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Price Increase Imminent For Mango Plantation Investment In Panama

Last Chance To Get In On My Favorite Agro-Investment Pre-Price Hike

For some time now I have been writing about a mango plantation here in Panama that projects a 16.52% annualized return over 15 years (the returns go beyond 15 years, but it’s difficult to project returns any further out than that with any confidence).

The 16.52% annualized is a conservative estimate. By year five, when the mango trees reach maturity, a 30% annual yield could be achieved. Furthermore, while returns have been projected over a 15-year time span, mango trees have a 60- to 80-year productive lifespan, meaning your investment could continue to generate cash flow for generations, making it a legacy investment you could hand down to your children or grandchildren.

Since I first mentioned this opportunity in February, the developer has been busy. Some 200 hectares of land have been cleared, 40 hectares have been planted with mango trees, and the developer continues to push ahead to clear and plant the remainder of his current 750-hectare plantation.

Now that this group is well into implementation of the project, it’s time for a price increase. The current price of US$33,500 per hectare will be raised to US$36,500. While the projected annualized returns will remain excellent at the new price, they won’t be as good as the current 16.52%.

You may never have considered mangos as an investment, but they are one of the best agro-opportunities available. Mangos are the second most consumed fruit in the world, in high and growing demand. In Latin America, they are part of the daily diet. The fruit can be consumed fresh, dehydrated, or as juice. The seeds are used to produce mango butter and a range of pharmaceutical and cosmetic products. Even the skin has value, for dietary extract and animal feed.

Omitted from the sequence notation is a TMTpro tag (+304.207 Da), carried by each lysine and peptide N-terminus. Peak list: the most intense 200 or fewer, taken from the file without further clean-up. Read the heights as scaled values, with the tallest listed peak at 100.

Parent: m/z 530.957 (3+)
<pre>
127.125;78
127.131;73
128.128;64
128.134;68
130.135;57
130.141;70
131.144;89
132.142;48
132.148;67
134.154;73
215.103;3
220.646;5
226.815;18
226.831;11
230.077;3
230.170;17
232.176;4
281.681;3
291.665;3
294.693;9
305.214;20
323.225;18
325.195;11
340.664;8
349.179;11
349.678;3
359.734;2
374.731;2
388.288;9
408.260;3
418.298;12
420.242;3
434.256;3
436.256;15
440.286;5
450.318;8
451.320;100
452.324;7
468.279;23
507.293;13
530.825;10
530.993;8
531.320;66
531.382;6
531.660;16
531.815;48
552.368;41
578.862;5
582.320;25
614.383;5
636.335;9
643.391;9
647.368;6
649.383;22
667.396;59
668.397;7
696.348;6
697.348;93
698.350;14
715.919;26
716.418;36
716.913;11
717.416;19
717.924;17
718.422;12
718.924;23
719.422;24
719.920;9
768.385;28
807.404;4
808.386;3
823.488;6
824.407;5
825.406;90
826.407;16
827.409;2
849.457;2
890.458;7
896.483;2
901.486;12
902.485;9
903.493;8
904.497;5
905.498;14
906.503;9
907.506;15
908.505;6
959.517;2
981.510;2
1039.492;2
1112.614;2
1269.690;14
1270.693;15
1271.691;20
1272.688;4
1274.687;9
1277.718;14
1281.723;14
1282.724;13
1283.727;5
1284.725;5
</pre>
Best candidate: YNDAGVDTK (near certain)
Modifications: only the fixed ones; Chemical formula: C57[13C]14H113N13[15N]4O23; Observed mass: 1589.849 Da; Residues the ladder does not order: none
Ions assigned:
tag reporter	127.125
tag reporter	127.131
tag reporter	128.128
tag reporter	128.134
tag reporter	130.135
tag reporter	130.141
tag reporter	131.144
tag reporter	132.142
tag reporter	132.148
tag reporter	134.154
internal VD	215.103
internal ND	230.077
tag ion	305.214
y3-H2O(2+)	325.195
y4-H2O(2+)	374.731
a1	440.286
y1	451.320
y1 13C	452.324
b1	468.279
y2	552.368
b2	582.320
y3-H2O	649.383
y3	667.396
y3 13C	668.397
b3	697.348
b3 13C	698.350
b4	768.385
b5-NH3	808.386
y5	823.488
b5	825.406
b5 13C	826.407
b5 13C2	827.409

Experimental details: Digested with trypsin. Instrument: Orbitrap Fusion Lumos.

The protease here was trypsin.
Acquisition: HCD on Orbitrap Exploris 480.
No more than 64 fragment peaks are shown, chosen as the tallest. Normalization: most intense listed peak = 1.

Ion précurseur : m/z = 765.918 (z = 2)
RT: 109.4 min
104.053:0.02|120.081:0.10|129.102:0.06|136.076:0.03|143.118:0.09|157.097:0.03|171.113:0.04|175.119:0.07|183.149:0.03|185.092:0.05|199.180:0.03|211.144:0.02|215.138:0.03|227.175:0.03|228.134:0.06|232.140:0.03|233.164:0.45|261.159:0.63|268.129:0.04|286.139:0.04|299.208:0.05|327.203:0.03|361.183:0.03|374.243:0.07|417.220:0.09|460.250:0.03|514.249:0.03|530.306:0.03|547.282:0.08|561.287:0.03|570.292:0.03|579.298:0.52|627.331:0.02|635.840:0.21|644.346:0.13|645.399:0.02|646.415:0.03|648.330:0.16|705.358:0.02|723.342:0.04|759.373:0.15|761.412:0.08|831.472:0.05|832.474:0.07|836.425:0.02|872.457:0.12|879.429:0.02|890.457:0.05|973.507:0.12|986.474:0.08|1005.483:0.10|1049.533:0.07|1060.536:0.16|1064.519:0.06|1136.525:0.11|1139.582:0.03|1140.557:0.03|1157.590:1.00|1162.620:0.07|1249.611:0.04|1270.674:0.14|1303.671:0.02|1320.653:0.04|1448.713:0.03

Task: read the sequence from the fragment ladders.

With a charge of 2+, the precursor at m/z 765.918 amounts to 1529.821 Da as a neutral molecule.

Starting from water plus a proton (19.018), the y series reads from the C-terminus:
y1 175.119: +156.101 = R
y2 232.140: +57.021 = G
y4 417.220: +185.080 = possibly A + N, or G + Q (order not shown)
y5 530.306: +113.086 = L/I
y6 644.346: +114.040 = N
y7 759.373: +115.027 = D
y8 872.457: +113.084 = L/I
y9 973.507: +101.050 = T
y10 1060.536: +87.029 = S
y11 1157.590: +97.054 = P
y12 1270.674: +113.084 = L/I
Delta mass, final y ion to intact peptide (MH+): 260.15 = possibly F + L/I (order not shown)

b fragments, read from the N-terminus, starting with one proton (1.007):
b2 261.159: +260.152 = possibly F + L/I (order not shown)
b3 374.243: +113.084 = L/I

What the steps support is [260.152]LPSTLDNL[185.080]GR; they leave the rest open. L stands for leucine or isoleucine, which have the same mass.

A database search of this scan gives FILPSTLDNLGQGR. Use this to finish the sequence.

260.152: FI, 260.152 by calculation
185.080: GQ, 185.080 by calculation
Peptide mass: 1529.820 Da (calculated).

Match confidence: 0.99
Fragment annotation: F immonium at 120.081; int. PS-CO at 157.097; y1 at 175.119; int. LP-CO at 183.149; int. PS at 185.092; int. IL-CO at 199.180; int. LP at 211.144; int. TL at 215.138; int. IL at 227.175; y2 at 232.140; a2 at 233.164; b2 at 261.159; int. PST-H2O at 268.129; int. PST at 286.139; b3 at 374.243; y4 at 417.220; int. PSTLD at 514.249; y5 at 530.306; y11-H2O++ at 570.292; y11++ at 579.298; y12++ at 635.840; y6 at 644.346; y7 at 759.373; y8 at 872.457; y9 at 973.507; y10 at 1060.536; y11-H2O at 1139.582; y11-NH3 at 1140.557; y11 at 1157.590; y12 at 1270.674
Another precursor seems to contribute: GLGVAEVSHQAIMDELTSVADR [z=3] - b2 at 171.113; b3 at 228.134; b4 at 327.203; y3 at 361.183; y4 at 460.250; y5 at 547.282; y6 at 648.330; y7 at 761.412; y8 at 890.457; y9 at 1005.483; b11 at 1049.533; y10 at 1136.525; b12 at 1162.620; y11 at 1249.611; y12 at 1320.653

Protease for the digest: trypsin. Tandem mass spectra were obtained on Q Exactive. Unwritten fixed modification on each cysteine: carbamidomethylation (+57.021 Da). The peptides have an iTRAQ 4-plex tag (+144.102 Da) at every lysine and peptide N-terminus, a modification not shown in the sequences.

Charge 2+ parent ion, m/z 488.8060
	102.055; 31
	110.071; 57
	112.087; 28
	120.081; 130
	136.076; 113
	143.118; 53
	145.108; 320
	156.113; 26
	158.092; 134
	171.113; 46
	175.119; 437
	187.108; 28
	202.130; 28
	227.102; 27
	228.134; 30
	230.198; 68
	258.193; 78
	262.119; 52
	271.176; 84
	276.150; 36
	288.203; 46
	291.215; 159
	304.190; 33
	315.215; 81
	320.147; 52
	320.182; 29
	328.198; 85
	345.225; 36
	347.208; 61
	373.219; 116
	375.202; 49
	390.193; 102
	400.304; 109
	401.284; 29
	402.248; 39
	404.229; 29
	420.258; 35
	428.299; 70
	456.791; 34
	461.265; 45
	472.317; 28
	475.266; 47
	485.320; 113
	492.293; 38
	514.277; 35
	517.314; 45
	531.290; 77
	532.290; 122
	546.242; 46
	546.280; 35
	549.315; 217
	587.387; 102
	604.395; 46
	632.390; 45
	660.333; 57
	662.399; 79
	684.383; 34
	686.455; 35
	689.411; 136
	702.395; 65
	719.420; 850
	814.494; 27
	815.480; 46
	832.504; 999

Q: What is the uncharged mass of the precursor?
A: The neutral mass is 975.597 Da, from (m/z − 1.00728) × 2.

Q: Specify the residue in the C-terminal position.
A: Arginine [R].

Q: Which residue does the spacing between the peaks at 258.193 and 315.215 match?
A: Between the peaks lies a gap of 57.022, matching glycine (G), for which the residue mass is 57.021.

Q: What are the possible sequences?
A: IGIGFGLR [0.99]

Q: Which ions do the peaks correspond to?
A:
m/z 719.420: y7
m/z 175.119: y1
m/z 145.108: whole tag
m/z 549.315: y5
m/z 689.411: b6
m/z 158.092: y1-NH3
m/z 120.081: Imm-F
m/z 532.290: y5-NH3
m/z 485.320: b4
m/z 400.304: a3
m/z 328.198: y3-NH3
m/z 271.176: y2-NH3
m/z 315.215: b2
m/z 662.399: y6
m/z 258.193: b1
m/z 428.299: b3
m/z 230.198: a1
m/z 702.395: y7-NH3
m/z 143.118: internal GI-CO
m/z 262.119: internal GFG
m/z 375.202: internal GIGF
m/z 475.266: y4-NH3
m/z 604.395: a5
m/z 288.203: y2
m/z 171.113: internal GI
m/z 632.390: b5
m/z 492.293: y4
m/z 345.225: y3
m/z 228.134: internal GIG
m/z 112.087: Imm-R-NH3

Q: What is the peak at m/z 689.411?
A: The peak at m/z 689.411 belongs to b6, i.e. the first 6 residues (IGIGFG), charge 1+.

Panama’s climate is perfect for growing mangos. The variety of mango being planted at the plantation I’ve identified is unlike any other—meatier and sweeter and with a skin thick enough to prevent insects from eating their way inside. Thanks to this, the developer is able to forego the use of chemical pesticides, keeping the project 100% organic. This has allowed him to apply for organic labelling, which in turn means these mangos will fetch a better price on the global market.

The plantation’s manager is a fourth-generation farmer in Panama with experience not only growing mangos but also selling them. He has long-standing relationships in place with juice companies in Panama, which are standing by to purchase as many mangos as he can produce. Right now, the majority of juice companies in this country are forced to import their mangos, which is far more costly than buying locally.

In addition, the developer is in contact with groups in the United States, from dried fruit wholesalers to grocery stores, lining up contracts for selling the plantation’s mangos directly into the U.S. marketplace, where they would be worth much more than the local Panama juice companies are paying. (Note that current projections for return for this investment are based on the price the mangos are currently being sold for in Panama, meaning that, again, the projections are conservative.)

Phase one of the plantation has been sold out. Phase two is selling at a rapid rate, and implementation is well under way. Thus, again, the planned price increase.

I have asked the developer, however, if Live and Invest Overseas readers could have one final chance to get in on this opportunity at the original phase one launch price of US$33,500. He has agreed and will honor that price for LIOS readers for the next two weeks. Thereafter, the price permanently increases to US$36,500.

You can request more information here.

Lief Simon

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